One of Nature’s Mysteries to Solve


Hmm, might have forgotten something last night…Sorry if you’re an early riser, but here’s today’s mystery a little late…

Mystery #116

Let’s say you’re taking a stroll through your favorite beech forest and happen to see some pink among the greenery on the ground. It’s a bit hard to make out, so put your eagle-eyes on and look just to the right of the largest tree trunk. What might it be…if it’s May?

I’ll be back later–no sun naps for this squirrel today. Nutmeg will make sure of that!


So, this was a bit of a peek, but really, that’s about how far away a human walking would be from these wildflowers.

Pink Lady's Slipper

That better?

This is a very rare flower in our parts, an orchid by the name of Pink Lady’s Slipper, Cypripedium acaule. An orchid! It’s a native plant, one that lives in rich woodlands, usually under oaks or pines where it sets its roots in acidic soils.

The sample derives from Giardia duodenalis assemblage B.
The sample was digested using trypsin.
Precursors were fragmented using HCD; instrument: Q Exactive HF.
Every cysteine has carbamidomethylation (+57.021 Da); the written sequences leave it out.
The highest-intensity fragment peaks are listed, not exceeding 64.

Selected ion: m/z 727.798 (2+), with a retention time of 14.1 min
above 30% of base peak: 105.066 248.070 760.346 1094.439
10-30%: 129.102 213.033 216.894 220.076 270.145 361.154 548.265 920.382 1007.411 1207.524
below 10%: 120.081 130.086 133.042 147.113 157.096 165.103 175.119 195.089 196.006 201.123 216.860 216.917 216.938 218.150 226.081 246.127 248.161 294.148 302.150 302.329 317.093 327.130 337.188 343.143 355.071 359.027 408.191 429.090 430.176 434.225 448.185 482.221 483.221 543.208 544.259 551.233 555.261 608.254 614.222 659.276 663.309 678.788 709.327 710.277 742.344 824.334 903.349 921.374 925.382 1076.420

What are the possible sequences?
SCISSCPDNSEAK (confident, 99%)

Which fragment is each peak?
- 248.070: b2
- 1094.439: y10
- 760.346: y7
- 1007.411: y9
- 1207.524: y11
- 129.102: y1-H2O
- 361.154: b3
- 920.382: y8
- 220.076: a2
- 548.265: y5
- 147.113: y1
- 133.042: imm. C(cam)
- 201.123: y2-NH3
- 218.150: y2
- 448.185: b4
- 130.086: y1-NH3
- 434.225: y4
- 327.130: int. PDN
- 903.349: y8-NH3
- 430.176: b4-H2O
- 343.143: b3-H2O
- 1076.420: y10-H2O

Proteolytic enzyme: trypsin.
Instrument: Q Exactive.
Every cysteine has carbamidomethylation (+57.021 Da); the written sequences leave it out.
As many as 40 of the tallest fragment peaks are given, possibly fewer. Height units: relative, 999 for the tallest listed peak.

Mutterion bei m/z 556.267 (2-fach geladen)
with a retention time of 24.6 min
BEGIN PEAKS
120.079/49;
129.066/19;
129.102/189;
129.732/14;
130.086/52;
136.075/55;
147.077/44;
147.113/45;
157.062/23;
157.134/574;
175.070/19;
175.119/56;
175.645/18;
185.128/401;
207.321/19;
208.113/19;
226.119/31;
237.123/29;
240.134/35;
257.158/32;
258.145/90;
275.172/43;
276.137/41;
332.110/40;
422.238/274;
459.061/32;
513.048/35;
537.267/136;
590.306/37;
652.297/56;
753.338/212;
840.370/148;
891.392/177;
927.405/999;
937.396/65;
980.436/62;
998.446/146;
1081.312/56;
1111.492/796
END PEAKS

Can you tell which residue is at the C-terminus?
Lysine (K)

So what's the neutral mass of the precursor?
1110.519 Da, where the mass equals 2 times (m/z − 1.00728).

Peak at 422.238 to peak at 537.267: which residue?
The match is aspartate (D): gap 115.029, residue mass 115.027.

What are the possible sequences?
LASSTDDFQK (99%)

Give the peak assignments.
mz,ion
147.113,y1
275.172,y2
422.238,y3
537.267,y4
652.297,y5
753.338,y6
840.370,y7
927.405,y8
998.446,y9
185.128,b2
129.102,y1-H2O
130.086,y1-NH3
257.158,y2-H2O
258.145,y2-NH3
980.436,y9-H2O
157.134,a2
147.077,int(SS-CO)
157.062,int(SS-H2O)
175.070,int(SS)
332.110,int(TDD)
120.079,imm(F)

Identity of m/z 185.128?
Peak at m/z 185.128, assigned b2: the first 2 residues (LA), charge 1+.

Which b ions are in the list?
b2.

The ‘slipper’, the pink pouch part, gives the flower its  name. Some people call it Moccasin Flower because of this. If you look carefully, you see the slipper is split down the center.


Bees will enter through this slit to get the nectar inside and in the process, rub agains the pollen. When they go to the next slipper, the pollen is rubbed off and on, fertilizing the flowers.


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